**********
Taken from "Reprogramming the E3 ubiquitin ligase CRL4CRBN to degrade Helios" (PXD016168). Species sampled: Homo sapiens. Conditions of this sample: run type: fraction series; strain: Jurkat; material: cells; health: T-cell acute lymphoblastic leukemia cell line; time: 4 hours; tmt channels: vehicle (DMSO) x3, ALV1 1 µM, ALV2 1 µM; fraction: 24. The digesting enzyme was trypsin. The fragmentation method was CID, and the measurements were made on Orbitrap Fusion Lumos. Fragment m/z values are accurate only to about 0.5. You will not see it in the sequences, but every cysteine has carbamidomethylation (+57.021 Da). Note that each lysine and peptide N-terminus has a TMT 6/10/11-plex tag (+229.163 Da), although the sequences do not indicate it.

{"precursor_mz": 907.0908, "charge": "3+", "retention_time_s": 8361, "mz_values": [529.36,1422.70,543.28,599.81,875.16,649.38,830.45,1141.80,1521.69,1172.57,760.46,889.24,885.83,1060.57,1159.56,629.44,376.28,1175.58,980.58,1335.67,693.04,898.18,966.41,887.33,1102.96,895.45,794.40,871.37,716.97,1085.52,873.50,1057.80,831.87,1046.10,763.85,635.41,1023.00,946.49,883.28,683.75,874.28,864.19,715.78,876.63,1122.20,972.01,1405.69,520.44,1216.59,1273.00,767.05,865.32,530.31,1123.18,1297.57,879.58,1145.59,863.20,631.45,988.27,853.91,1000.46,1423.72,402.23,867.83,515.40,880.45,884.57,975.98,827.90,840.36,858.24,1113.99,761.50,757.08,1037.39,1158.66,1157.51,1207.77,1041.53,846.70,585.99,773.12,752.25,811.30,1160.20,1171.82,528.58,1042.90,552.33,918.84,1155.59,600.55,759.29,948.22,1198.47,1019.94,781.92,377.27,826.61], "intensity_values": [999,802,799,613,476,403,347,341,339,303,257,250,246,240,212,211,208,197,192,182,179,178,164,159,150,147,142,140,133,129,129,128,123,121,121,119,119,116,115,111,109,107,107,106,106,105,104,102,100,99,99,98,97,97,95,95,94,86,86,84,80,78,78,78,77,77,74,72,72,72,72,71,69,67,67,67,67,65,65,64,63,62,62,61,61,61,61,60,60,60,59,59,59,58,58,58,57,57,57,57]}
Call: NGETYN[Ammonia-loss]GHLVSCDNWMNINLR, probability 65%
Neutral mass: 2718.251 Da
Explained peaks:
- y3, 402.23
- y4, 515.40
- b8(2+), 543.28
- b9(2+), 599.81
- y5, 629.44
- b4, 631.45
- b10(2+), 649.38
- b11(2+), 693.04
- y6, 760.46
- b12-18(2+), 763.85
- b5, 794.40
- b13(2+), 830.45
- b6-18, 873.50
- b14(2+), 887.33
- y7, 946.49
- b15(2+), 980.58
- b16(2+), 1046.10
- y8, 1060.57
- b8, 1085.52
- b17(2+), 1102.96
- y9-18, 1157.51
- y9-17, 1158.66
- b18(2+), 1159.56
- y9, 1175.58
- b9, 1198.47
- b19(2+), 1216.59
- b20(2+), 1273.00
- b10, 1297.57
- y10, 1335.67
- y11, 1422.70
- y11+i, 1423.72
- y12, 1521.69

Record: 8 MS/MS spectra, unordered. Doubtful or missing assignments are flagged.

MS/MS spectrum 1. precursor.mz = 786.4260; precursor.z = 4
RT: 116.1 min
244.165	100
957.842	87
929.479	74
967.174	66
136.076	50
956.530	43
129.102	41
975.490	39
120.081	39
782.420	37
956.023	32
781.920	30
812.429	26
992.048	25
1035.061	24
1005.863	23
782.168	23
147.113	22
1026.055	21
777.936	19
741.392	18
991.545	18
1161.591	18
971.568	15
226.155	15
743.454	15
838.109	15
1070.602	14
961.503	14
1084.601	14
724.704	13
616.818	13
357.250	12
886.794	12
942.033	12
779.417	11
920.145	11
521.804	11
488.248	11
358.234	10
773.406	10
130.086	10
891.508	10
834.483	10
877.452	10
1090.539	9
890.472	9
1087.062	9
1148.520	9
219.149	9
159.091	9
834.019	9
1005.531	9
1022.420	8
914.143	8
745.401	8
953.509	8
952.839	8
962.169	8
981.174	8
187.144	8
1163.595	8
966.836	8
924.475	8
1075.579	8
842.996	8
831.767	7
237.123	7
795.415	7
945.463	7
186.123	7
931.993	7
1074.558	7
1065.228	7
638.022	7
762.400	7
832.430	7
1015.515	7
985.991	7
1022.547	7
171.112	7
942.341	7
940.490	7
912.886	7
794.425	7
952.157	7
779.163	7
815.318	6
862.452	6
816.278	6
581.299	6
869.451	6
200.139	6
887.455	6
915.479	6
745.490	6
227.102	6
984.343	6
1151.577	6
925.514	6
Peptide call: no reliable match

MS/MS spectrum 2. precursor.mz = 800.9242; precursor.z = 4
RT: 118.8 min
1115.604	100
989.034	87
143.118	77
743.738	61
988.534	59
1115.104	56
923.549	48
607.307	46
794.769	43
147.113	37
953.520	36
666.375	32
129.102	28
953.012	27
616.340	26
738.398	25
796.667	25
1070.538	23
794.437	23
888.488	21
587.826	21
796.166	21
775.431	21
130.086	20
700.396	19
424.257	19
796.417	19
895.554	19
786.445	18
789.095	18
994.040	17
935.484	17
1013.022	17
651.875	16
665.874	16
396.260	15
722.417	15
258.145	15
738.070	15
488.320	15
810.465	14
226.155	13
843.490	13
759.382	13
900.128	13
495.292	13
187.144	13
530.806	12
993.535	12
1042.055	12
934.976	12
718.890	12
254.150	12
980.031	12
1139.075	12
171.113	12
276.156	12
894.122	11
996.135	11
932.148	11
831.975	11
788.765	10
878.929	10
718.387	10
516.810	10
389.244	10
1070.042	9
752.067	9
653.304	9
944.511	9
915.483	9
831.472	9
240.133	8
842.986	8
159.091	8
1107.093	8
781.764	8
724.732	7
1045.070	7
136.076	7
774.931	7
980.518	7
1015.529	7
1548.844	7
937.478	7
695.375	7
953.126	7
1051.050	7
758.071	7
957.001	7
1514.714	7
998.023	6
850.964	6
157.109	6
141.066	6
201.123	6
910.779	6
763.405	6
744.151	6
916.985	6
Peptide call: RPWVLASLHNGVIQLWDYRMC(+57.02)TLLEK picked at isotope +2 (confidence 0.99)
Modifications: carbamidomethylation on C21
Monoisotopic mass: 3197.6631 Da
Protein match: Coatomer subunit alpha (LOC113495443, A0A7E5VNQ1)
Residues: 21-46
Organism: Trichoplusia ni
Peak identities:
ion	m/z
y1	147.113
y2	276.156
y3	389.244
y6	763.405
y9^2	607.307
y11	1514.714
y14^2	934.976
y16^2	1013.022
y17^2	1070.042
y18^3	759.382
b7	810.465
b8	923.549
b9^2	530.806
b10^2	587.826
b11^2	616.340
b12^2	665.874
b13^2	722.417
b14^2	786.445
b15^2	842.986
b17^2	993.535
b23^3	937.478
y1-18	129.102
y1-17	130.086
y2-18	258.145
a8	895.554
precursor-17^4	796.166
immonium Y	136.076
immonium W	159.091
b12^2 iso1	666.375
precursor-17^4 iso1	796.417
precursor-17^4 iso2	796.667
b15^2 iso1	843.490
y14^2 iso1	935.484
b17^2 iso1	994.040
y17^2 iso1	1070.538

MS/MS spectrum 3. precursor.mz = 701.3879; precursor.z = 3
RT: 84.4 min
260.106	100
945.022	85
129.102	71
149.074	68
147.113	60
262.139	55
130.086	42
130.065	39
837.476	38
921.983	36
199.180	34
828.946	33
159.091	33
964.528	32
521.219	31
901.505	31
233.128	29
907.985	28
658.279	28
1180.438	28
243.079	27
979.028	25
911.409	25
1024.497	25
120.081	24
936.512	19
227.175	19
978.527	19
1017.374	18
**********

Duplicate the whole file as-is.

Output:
Taken from "Reprogramming the E3 ubiquitin ligase CRL4CRBN to degrade Helios" (PXD016168). Species sampled: Homo sapiens. Conditions of this sample: run type: fraction series; strain: Jurkat; material: cells; health: T-cell acute lymphoblastic leukemia cell line; time: 4 hours; tmt channels: vehicle (DMSO) x3, ALV1 1 µM, ALV2 1 µM; fraction: 24. The digesting enzyme was trypsin. The fragmentation method was CID, and the measurements were made on Orbitrap Fusion Lumos. Fragment m/z values are accurate only to about 0.5. You will not see it in the sequences, but every cysteine has carbamidomethylation (+57.021 Da). Note that each lysine and peptide N-terminus has a TMT 6/10/11-plex tag (+229.163 Da), although the sequences do not indicate it.

{"precursor_mz": 907.0908, "charge": "3+", "retention_time_s": 8361, "mz_values": [529.36,1422.70,543.28,599.81,875.16,649.38,830.45,1141.80,1521.69,1172.57,760.46,889.24,885.83,1060.57,1159.56,629.44,376.28,1175.58,980.58,1335.67,693.04,898.18,966.41,887.33,1102.96,895.45,794.40,871.37,716.97,1085.52,873.50,1057.80,831.87,1046.10,763.85,635.41,1023.00,946.49,883.28,683.75,874.28,864.19,715.78,876.63,1122.20,972.01,1405.69,520.44,1216.59,1273.00,767.05,865.32,530.31,1123.18,1297.57,879.58,1145.59,863.20,631.45,988.27,853.91,1000.46,1423.72,402.23,867.83,515.40,880.45,884.57,975.98,827.90,840.36,858.24,1113.99,761.50,757.08,1037.39,1158.66,1157.51,1207.77,1041.53,846.70,585.99,773.12,752.25,811.30,1160.20,1171.82,528.58,1042.90,552.33,918.84,1155.59,600.55,759.29,948.22,1198.47,1019.94,781.92,377.27,826.61], "intensity_values": [999,802,799,613,476,403,347,341,339,303,257,250,246,240,212,211,208,197,192,182,179,178,164,159,150,147,142,140,133,129,129,128,123,121,121,119,119,116,115,111,109,107,107,106,106,105,104,102,100,99,99,98,97,97,95,95,94,86,86,84,80,78,78,78,77,77,74,72,72,72,72,71,69,67,67,67,67,65,65,64,63,62,62,61,61,61,61,60,60,60,59,59,59,58,58,58,57,57,57,57]}
Call: NGETYN[Ammonia-loss]GHLVSCDNWMNINLR, probability 65%
Neutral mass: 2718.251 Da
Explained peaks:
- y3, 402.23
- y4, 515.40
- b8(2+), 543.28
- b9(2+), 599.81
- y5, 629.44
- b4, 631.45
- b10(2+), 649.38
- b11(2+), 693.04
- y6, 760.46
- b12-18(2+), 763.85
- b5, 794.40
- b13(2+), 830.45
- b6-18, 873.50
- b14(2+), 887.33
- y7, 946.49
- b15(2+), 980.58
- b16(2+), 1046.10
- y8, 1060.57
- b8, 1085.52
- b17(2+), 1102.96
- y9-18, 1157.51
- y9-17, 1158.66
- b18(2+), 1159.56
- y9, 1175.58
- b9, 1198.47
- b19(2+), 1216.59
- b20(2+), 1273.00
- b10, 1297.57
- y10, 1335.67
- y11, 1422.70
- y11+i, 1423.72
- y12, 1521.69

Record: 8 MS/MS spectra, unordered. Doubtful or missing assignments are flagged.

MS/MS spectrum 1. precursor.mz = 786.4260; precursor.z = 4
RT: 116.1 min
244.165	100
957.842	87
929.479	74
967.174	66
136.076	50
956.530	43
129.102	41
975.490	39
120.081	39
782.420	37
956.023	32
781.920	30
812.429	26
992.048	25
1035.061	24
1005.863	23
782.168	23
147.113	22
1026.055	21
777.936	19
741.392	18
991.545	18
1161.591	18
971.568	15
226.155	15
743.454	15
838.109	15
1070.602	14
961.503	14
1084.601	14
724.704	13
616.818	13
357.250	12
886.794	12
942.033	12
779.417	11
920.145	11
521.804	11
488.248	11
358.234	10
773.406	10
130.086	10
891.508	10
834.483	10
877.452	10
1090.539	9
890.472	9
1087.062	9
1148.520	9
219.149	9
159.091	9
834.019	9
1005.531	9
1022.420	8
914.143	8
745.401	8
953.509	8
952.839	8
962.169	8
981.174	8
187.144	8
1163.595	8
966.836	8
924.475	8
1075.579	8
842.996	8
831.767	7
237.123	7
795.415	7
945.463	7
186.123	7
931.993	7
1074.558	7
1065.228	7
638.022	7
762.400	7
832.430	7
1015.515	7
985.991	7
1022.547	7
171.112	7
942.341	7
940.490	7
912.886	7
794.425	7
952.157	7
779.163	7
815.318	6
862.452	6
816.278	6
581.299	6
869.451	6
200.139	6
887.455	6
915.479	6
745.490	6
227.102	6
984.343	6
1151.577	6
925.514	6
Peptide call: no reliable match

MS/MS spectrum 2. precursor.mz = 800.9242; precursor.z = 4
RT: 118.8 min
1115.604	100
989.034	87
143.118	77
743.738	61
988.534	59
1115.104	56
923.549	48
607.307	46
794.769	43
147.113	37
953.520	36
666.375	32
129.102	28
953.012	27
616.340	26
738.398	25
796.667	25
1070.538	23
794.437	23
888.488	21
587.826	21
796.166	21
775.431	21
130.086	20
700.396	19
424.257	19
796.417	19
895.554	19
786.445	18
789.095	18
994.040	17
935.484	17
1013.022	17
651.875	16
665.874	16
396.260	15
722.417	15
258.145	15
738.070	15
488.320	15
810.465	14
226.155	13
843.490	13
759.382	13
900.128	13
495.292	13
187.144	13
530.806	12
993.535	12
1042.055	12
934.976	12
718.890	12
254.150	12
980.031	12
1139.075	12
171.113	12
276.156	12
894.122	11
996.135	11
932.148	11
831.975	11
788.765	10
878.929	10
718.387	10
516.810	10
389.244	10
1070.042	9
752.067	9
653.304	9
944.511	9
915.483	9
831.472	9
240.133	8
842.986	8
159.091	8
1107.093	8
781.764	8
724.732	7
1045.070	7
136.076	7
774.931	7
980.518	7
1015.529	7
1548.844	7
937.478	7
695.375	7
953.126	7
1051.050	7
758.071	7
957.001	7
1514.714	7
998.023	6
850.964	6
157.109	6
141.066	6
201.123	6
910.779	6
763.405	6
744.151	6
916.985	6
Peptide call: RPWVLASLHNGVIQLWDYRMC(+57.02)TLLEK picked at isotope +2 (confidence 0.99)
Modifications: carbamidomethylation on C21
Monoisotopic mass: 3197.6631 Da
Protein match: Coatomer subunit alpha (LOC113495443, A0A7E5VNQ1)
Residues: 21-46
Organism: Trichoplusia ni
Peak identities:
ion	m/z
y1	147.113
y2	276.156
y3	389.244
y6	763.405
y9^2	607.307
y11	1514.714
y14^2	934.976
y16^2	1013.022
y17^2	1070.042
y18^3	759.382
b7	810.465
b8	923.549
b9^2	530.806
b10^2	587.826
b11^2	616.340
b12^2	665.874
b13^2	722.417
b14^2	786.445
b15^2	842.986
b17^2	993.535
b23^3	937.478
y1-18	129.102
y1-17	130.086
y2-18	258.145
a8	895.554
precursor-17^4	796.166
immonium Y	136.076
immonium W	159.091
b12^2 iso1	666.375
precursor-17^4 iso1	796.417
precursor-17^4 iso2	796.667
b15^2 iso1	843.490
y14^2 iso1	935.484
b17^2 iso1	994.040
y17^2 iso1	1070.538

MS/MS spectrum 3. precursor.mz = 701.3879; precursor.z = 3
RT: 84.4 min
260.106	100
945.022	85
129.102	71
149.074	68
147.113	60
262.139	55
130.086	42
130.065	39
837.476	38
921.983	36
199.180	34
828.946	33
159.091	33
964.528	32
521.219	31
901.505	31
233.128	29
907.985	28
658.279	28
1180.438	28
243.079	27
979.028	25
911.409	25
1024.497	25
120.081	24
936.512	19
227.175	19
978.527	19
1017.374	18